EU to authorise drug remdesivir for severe Covid-19 cases
The European Medicines Agency (EMA) has recommended that the drug remdesivir be “conditionally” sold for the treatment of severe Covid-19 in the EU, making it the first Covid-19 drug set to be authorised in Europe.
The “conditional marketing authorisation” was released this week (Thursday June 25). This means that the drug can be sold in the EU for use against Covid-19 for a year, pending a “fast track” approval from the European Commission, which is expected within a week.
This approval allows “early access to medicines that fulfil an unmet medical need, including in emergency situations in response to public health threats such as the current pandemic”, the EMA wrote.
“This type of approval allows the Agency to recommend a medicine for marketing authorisation with less complete data than normally expected, if the benefit of a medicine’s immediate availability to patients outweighs the risk.”
Remdesivir is the first drug to receive EMA authorisation since the start of the Covid-19 health crisis.
It will be sold in Europe under the name Veklury, for an as-yet-unknown price, and will be authorised for use for adults and adolescents from 12 years of age, who have Covid-19-related pneumonia that requires treatment with extra oxygen.
The EMA made its decision based on findings from scientific evaluations including an American study supported by the US Institute of Allergy and Infectious Diseases (NIAID), “plus supporting data from other studies”, the EMA said.
It explained: [The study] evaluated the effectiveness of a planned 10-day course of remdesivir in over 1,000 hospitalised patients with COVID-19.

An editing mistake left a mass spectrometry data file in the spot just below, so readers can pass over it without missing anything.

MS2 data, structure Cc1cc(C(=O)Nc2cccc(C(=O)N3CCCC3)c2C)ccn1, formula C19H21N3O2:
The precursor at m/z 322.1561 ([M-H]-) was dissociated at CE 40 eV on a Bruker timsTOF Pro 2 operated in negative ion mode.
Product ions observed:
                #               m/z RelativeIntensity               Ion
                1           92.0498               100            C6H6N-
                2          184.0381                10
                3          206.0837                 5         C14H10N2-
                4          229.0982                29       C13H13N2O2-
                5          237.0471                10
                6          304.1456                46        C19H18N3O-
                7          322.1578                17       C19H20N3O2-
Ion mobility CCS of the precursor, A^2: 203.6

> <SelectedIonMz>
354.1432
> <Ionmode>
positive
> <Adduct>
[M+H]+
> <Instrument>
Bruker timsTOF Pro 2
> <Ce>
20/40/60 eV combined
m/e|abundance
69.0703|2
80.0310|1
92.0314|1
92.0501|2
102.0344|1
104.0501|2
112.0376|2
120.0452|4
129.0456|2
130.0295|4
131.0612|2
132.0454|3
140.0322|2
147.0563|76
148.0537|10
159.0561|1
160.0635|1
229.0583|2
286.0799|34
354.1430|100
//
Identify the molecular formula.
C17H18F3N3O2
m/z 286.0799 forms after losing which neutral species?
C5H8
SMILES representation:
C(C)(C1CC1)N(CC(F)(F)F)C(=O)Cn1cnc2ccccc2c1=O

“Remdesivir was compared with placebo (a dummy treatment) and the main measure of effectiveness was patients’ time to recovery (defined as no longer being hospitalised and/or requiring home oxygen or being hospitalised but not requiring supplemental oxygen and no longer requiring ongoing medical care).
“Overall, the study showed that patients treated with remdesivir recovered after about 11 days, compared with 15 days for patients given a placebo.”
The same effect was not true of patients with “mild to moderate disease”, however, only reduced recovery time for patients with severe disease. Similarly, the EMA said: “No difference was seen in time to recovery in patients who started remdesivir when they were already on mechanical ventilation.”
It concluded: “Taking into consideration the available data, the Agency considered that the balance of benefits and risks had been shown to be positive in patients with pneumonia requiring supplemental oxygen; i.e., the patients with severe disease.”
Under this kind of authorisation, the drug will be under “risk management” assessment.
Its manufacturer will be required to submit reports to the EMA on its safety and mortality by August 2020, and further data on its effectiveness by December this year (2020).
Remdesivir - manufactured by US laboratory Gilead - was first developed to treat the hemorrhagic fever virus Ebola. It is the first drug to appear effective and safe in treating patients with Covid-19, according to a significant clinical trial, with the benefits outweighing the risks.
It has already been approved for use in the US, and Japan.
The authorisation comes after another drug that had been initially posited as potentially effective against Covid-19, hydroxychloroquine, was later banned after studies suggested it may even increase, rather than decrease, the risk of mortality. There is still a lack of consensus.
Sign up to our free weekly e-newsletter
Subscribe to access all our online articles and receive our printed monthly newspaper The Connexion at your home. News analysis, features and practical help for English-speakers in France